Fifty years ago, the 1964 Surgeon General report first warned smoking can be linked to cancer, and declared “war on smoking.” Since then, smoking rates have fallen, a lot. More than 40% of adults smoked in 1964; today, it's less than 15%.
Yet tobacco use remains high in parts of the country, and that helps explain certain spikes in cancer deaths, too. Reports from 2016 show that 4 million students between middle school and high school smoked, with over 50% of them using two or more tobacco products.
Still smoking is down, but almost 38 million American adults still smoke. Cigarette smoking is the leading cause of preventable disease and death in the United States, accounting for more than 480,000 deaths every year. Even more alarming, according to a study published in 2015, in JAMA Internal Medicine, smoking causes nearly 50% of deaths from 12 common cancers.
Study findings: Where there's smoke, there's cancer! Overall, the researchers determined that 48.5% of the total deaths from 12 cancers can be linked directly to cigarette smoking, including cancer of the colorectum; esophagus; kidney and renal pelvis; larynx; liver and intrahepatic bile duct; lung, bronchus, and trachea; myeloid leukemia; oral cavity and pharynx; pancreas; stomach; urinary bladder; and uterine cervix.
Quitting is important for anyone who smokes tobacco — even people who have smoked for many years. For people who already have cancer, quitting may reduce the chance of getting another cancer.
Quitting smoking is not easy, but it can be done — many millions of Americans have stopped — and it could be the most important thing you will ever do for your health. Your body begins to heal itself rapidly when you quit smoking: Levels of carbon monoxide and nicotine decline, sense of taste and smell improve, and breathing becomes easier, all within 72 hours. Ask your doctor about medicine or nicotine replacement therapy, such as a patch, gum, lozenge, nasal spray of inhaler. Your doctor can suggest a number of treatments that help people quit.
The Mission Hope Cancer Center has a proactive lung cancer screening program for those with a high risk of developing lung cancer. The screening, which only takes minutes to complete, produces detailed images of the lungs and other structures inside the chest. If any abnormalities are present, the scan will be reviewed by a dedicated multidisciplinary team of physicians that specialize in the treatment and diagnosis of lung cancer. Once reviewed, our physicians will discuss options for further evaluation and treatment with patients and their primary care physician, if necessary.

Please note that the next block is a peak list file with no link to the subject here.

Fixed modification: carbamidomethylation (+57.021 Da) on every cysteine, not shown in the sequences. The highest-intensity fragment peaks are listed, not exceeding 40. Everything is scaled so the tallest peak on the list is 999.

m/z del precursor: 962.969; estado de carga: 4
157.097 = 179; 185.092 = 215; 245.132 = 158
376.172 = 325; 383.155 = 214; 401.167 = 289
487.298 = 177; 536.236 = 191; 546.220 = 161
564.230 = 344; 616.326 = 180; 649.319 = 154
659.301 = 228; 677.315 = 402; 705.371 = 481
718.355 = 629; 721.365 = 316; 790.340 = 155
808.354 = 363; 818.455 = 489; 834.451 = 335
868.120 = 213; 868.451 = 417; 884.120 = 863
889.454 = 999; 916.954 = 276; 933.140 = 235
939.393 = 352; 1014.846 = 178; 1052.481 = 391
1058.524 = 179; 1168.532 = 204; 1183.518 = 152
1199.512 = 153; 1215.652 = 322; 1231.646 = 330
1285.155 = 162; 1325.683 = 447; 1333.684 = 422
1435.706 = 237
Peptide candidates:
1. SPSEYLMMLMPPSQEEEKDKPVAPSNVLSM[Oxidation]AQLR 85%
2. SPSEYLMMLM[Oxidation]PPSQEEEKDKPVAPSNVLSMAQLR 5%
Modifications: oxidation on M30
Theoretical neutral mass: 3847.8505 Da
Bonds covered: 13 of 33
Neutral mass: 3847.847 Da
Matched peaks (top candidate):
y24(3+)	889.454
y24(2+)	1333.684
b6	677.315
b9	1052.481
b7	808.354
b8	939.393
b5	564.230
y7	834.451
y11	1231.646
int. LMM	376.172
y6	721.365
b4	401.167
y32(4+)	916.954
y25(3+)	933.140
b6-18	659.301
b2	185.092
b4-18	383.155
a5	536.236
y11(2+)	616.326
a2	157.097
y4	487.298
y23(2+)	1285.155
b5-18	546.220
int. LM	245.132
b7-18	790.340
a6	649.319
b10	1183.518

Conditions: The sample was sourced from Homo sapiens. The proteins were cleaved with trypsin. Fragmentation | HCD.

Mission Hope Cancer Center has been named a Screening Center of Excellence by the Lung Cancer Alliance (LCA). Designated Screening Centers of Excellence are committed to provide clear information based on current evidence on who is a candidate for lung cancer screening, and comply with comprehensive standards based on best practices developed by professional bodies such as the American College of Radiology (ACR), the National Comprehensive Cancer Network (NCCN) and the International Early Lung Cancer Action Program (I-ELCAP) for monitoring screening quality, radiation dose and diagnostic procedures within an experienced, multi-disciplinary clinical setting.
Lung cancer is the leading cause of cancer death for both men and women worldwide; however, it is the only cancer not subject to routine screening. With our screening program, we can save the lives of patients at high risk for lung cancer through early detection. We want to bring awareness to individuals that meet the criteria for screening and are pleased that our commitment to responsible lung cancer screening has been nationally recognized as a screening center of excellence and proud to be among the 21 facilities in California to have received this prestigious designation.
If you have questions or think you are you a candidate for our lung cancer screening program? Please call Carol, our Nurse Navigator, at 805-346-3463.